>>>           |         27    .4814815     .096159        .2866725    .6805035
>>>
>>> . cii 27 14
>>>                                                      -- Binomial Exact --
>>>  Variable |        Obs        Mean    Std. Err.       [95% Conf. Interval]
>>> ----------+---------------------------------------------------------------
>>>           |         27    .5185185     .096159        .3194965    .7133275
>>>
>>> You could have skipped the trip to Length's site and used Stata's own -cii- command
>>> with the Wilson intervals, recommended for n < 40 (Brown et al, 2008).
>>>
>>> . cii 27 13, wilson
>>>                                                         ------ Wilson ------
>>>  Variable |        Obs        Mean    Std. Err.       [95% Conf. Interval]
>>> ----------+---------------------------------------------------------------
>>>           |         27    .4814815     .096159        .3074323    .6601438
>>>
>>> . cii 27 14, wilson
>>>                                                         ------ Wilson ------
>>>   Variable |        Obs        Mean    Std. Err.       [95% Conf. Interval]
>>> ---------+---------------------------------------------------------------
>>>            |         27    .5185185     .096159        .3398562    .6925677
>>>
>>> Brown, L. D., T. T. Cai, and A. DasGupta. 2001. Interval estimation for
>>> a binomial proportion. Statistical Science 16: 101-133
>>>
>>> Steve
>>>
>>> Steven J Samuels
>>> Consulting Statistician
>>> 18 Cantine's Island
>>> Saugerties NY 12477
>>> Voice: 845-246-0774
>>>
>>> On Feb 6, 2013, at 8:08 PM, Nick Cox wrote:
>>>
>>> I don't think I can add usefully to my previous comments. Saying that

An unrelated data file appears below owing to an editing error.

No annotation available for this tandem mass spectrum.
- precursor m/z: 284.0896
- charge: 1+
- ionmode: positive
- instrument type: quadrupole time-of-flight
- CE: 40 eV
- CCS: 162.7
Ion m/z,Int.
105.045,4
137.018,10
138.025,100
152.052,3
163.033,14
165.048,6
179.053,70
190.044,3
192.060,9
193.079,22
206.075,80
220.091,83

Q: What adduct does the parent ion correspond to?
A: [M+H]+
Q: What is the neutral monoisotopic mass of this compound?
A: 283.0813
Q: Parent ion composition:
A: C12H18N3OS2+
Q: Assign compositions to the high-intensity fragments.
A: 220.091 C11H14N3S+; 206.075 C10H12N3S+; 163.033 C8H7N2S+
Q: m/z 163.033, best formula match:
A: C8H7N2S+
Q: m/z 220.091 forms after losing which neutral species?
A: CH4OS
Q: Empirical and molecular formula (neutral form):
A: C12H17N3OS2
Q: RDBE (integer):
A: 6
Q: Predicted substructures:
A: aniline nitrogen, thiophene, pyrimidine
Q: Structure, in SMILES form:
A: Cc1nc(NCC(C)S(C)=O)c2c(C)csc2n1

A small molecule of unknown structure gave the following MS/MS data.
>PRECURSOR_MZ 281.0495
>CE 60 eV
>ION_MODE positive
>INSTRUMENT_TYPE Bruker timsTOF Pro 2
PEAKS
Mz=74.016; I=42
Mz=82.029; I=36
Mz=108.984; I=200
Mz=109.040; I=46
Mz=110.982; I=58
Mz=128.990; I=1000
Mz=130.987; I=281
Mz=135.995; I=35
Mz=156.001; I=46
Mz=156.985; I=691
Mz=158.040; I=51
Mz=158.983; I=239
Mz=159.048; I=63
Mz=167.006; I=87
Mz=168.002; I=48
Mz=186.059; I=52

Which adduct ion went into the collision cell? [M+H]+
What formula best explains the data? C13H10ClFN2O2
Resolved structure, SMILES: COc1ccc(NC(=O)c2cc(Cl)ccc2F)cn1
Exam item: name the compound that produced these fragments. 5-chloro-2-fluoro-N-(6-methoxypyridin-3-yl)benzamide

>>> you used a particular program does not convey much to me. What does
>>> "improve the confidence intervals" mean?
>>>
>>> Nick
>>>
>>> On Wed, Feb 6, 2013 at 8:53 PM, Ilian, Henry (ACS)
>>> <Henry.Ilian@dfa.state.ny.us> wrote:
>>>> The sample size 1s 27, which is the largest number the case readers can handle in the amount of time allotted. The population the sample is drawn from is 140. To get a confidence interval for proportion I used Lenth's on-line application, http://homepage.cs.uiowa.edu/~rlenth/Power/. Since the items have different proportions, there are several confidence intervals. Using 50% as the proportion (meaning that for a particular item, 50% of the sample were awarded the highest ordinal rating, and the other 50% were awarded other ratings), I got a margin of error of 17.3%. For a proportion of 70%, the margin of error is 16%, etc.
>>>>
>>>> I'm new to the idea of bootstrapping, but it seemed to be a way to improve the confidence intervals.
>>>>
>>>> -----Original Message-----
>>>> From: owner-statalist@hsphsun2.harvard.edu [mailto:owner-statalist@hsphsun2.harvard.edu] On Behalf Of Nick Cox
>>>> Sent: Wednesday, February 06, 2013 2:04 PM
>>>> To: statalist@hsphsun2.harvard.edu
>>>> Subject: Re: st: Bootstrapping question
>>>>
>>>> For once, my line differs slightly from Maarten's.
>>>>
>>>> The crunch is that nowhere did Henry state where his confidence
>>>> intervals come from. If they were based on inappropriate assumptions,
>>>> bootstrapping may do better. But if the confidence intervals one way
>>>> are wide, the expectation is of a similar story from -bootstrap-.
>>>>
>>>> Nick
>>>>
>>>> On Wed, Feb 6, 2013 at 6:55 PM, Maarten Buis <maartenlbuis@gmail.com> wrote:
>>>>> On Wed, Feb 6, 2013 at 5:28 PM, Ilian, Henry (ACS)  wrote:
>>>>>> I am working with samples that result in very large confidence intervals, and there is no way to get larger samples. Therefore bootstrapping is an appealing option.
>>>>>
>>>>> Unfortunately the bootstrap is not going to help. The large confidence
>>>>> intervals mean that there is very little information present in your
>>>>> data, and no statistical technique can add information that was not
>>>>> present in your data to begin with. So it seems that you will just
>>>>> have to live with the very large confidence intervals.